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The Future of the NFL Concussion Settlement

2015 November 15

This week may end up being the most pivotal moment in the future of the NFL Concussion Settlement Litigation. On Thursday, the Third Circuit will hear oral arguments on why the NFL Concussion Settlement should be reversed or affirmed.

And while oral arguments are often not decisive, they at least provide a glimpse of which way the judges are leaning. They also focus the issues that are potentially determinative, which in turn, allow observers to analyze a likely result.

Some of the best appellate lawyers in the country are slated to argue the respective sides. The NFL has, once again, called on Paul Clement to save the settlement. Also advocating for affirming the settlement, the Class will likely be represented by Professor Samuel Issacharoff.

On the opposite side, seeking reversal of the settlement, there are several lawyers vying for an opportunity to speak. The two most prominent are Deepak Gupta and Steven Molo. Molo’s group has been a tour de force throughout the objection process, providing critical assessment and analysis of the settlement’s inadequacies. Gupta’s group, similarly, has submitted some stellar appellate briefs that effectively identify the deficiencies of the settlement that arguably compel reversal.

Simply put, the parties are well represented, and you can all-but guarantee that this case is headed for the Supreme Court, though the granting of certiorari is less than certain. But first, the Third Circuit must weigh in.

Rather than summarize the arguments on appeal, Gupta’s Opening brief frames the issues so well that it deserves to be excerpted below. Over the next four days, I also intend to republish here what I deem to be the most compelling arguments. (If you can’t wait, you can read the full Opening brief here and the Reply brief here. The rest of the briefing from all sides can be found here.).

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Submitted by Gupta Wessler PLLC, et al on behalf of the Armstrong Objectors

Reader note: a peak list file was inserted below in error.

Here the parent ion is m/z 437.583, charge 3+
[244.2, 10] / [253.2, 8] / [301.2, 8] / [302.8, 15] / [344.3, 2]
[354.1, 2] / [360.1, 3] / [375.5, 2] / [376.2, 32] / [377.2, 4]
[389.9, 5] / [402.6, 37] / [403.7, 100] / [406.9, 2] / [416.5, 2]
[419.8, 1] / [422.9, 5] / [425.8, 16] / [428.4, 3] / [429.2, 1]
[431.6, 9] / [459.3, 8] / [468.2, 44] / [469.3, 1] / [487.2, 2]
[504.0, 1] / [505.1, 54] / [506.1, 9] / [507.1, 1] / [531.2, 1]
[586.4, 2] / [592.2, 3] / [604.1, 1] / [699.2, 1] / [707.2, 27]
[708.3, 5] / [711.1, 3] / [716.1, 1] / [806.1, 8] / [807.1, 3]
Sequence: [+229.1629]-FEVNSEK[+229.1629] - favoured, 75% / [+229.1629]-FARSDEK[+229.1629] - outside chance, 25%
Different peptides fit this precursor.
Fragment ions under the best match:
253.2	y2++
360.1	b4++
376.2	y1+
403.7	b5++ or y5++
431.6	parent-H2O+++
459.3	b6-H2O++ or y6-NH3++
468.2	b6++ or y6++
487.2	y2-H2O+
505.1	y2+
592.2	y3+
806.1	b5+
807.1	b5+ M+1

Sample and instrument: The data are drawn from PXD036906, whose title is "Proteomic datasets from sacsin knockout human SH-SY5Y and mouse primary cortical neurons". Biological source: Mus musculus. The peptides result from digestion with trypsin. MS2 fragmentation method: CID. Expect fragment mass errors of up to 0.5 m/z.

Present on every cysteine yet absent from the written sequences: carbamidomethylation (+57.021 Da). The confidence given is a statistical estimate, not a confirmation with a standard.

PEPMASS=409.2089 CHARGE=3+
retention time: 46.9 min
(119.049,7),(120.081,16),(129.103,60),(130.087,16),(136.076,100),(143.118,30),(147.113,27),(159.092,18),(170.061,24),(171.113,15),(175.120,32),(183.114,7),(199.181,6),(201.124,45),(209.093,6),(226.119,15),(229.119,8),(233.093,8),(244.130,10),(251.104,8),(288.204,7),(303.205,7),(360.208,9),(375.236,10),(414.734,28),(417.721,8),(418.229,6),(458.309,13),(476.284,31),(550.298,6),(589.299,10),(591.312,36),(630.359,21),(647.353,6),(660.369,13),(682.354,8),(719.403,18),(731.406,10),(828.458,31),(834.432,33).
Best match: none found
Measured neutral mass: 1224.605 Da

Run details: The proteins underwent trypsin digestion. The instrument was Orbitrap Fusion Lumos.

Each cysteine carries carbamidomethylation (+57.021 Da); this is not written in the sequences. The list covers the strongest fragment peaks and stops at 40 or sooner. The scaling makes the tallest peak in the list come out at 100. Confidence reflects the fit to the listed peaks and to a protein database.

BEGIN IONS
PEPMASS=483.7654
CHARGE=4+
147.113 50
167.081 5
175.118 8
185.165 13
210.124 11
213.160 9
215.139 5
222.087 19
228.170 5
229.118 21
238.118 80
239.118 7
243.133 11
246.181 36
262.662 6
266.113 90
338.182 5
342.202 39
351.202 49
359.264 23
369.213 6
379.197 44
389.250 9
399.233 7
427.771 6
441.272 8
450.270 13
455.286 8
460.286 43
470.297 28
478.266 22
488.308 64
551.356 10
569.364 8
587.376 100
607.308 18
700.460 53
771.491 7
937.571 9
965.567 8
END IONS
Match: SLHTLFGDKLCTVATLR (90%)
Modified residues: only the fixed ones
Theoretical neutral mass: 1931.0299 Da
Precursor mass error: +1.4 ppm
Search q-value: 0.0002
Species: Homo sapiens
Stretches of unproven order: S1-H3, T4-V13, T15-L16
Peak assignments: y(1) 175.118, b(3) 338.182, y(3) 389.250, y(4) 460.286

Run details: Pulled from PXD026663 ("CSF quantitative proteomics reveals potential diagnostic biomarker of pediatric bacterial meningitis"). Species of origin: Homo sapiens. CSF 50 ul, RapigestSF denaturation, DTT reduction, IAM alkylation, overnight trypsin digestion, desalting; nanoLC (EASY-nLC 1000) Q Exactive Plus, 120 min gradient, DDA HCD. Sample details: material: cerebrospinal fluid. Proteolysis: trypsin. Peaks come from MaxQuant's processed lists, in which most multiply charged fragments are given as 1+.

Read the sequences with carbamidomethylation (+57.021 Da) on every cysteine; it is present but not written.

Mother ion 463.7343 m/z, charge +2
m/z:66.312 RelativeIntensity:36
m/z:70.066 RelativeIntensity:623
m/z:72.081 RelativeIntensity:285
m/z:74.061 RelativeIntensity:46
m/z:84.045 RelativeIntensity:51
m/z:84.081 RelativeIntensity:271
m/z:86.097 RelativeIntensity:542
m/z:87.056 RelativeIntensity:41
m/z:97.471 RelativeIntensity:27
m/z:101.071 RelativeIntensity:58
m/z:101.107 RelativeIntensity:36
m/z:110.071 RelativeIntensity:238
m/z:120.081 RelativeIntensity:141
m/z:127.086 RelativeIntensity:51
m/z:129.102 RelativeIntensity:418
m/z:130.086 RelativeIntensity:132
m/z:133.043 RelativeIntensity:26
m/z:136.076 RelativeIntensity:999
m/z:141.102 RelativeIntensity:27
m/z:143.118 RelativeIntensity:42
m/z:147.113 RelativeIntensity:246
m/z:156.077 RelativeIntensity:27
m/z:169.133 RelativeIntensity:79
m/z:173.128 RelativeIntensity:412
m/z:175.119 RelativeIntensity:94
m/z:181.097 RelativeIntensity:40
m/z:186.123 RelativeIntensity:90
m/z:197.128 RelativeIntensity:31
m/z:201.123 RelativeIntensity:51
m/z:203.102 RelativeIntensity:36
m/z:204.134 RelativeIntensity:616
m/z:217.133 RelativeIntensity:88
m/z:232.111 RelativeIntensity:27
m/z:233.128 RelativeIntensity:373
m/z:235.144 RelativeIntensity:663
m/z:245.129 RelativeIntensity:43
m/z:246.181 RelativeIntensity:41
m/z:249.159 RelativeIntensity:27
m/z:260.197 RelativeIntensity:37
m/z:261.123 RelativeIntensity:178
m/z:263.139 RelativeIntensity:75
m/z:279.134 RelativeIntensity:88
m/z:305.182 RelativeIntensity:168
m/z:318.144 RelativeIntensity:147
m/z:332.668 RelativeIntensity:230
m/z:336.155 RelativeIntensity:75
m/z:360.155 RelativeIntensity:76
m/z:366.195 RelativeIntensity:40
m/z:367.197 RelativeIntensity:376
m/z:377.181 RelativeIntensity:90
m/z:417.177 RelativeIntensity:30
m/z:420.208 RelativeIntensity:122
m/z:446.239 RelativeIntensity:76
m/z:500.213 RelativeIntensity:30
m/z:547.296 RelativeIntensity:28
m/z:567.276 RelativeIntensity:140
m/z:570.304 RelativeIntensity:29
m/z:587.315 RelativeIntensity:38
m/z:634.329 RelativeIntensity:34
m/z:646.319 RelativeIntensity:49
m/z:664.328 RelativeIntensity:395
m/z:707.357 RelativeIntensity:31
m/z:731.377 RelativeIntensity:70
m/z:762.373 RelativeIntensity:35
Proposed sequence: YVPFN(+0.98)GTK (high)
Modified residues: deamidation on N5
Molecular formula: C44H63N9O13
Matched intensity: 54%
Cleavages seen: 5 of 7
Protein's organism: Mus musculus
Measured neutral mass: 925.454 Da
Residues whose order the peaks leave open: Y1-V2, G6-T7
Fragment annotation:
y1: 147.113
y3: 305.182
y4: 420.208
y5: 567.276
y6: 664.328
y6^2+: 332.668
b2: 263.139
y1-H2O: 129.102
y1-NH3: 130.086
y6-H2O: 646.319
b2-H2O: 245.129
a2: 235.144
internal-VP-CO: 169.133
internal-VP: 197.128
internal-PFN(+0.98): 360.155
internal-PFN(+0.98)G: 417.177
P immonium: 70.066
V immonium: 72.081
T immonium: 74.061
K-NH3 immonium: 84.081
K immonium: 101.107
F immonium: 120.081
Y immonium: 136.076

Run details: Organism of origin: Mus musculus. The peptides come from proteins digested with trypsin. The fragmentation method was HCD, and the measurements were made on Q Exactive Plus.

By the summer of 2013, the NFL’s executives faced a crisis. Despite the League’s campaign to obscure the effects of concussions in pro football, the autopsy of a beloved former player had led to the discovery several years earlier of chronic traumatic encephalopathy. Characterized by mood and behavioral problems, and even suicide, CTE is a neurodegenerative condition caused only by repeated head trauma. Of 91 former NFL players’ brains examined, CTE has been found in 87.

The discovery of CTE set off a wave of lawsuits by over 5,000 players—a legal and public-relations nightmare for the NFL. But those in the NFL’s boardroom that summer were even more alarmed by what they saw on the horizon, and what the rapidly evolving science foretold: a tsunami of claims by the far larger number of players who would be diagnosed with CTE in the decades to come.

So the NFL wanted an end game: It would pay those with present injuries, including families of players who had already died with CTE. In exchange, the NFL would secure a sweeping global release of all former players’ future CTE claims, without paying any of them. This bargain would result in a stark disparity: The family of a player who dies with CTE before the class-action settlement’s approval gets up to $4 million. But an identically situated player who dies a day after the settlement’s approval releases his claim and gets paid nothing—for the exact same diagnosis.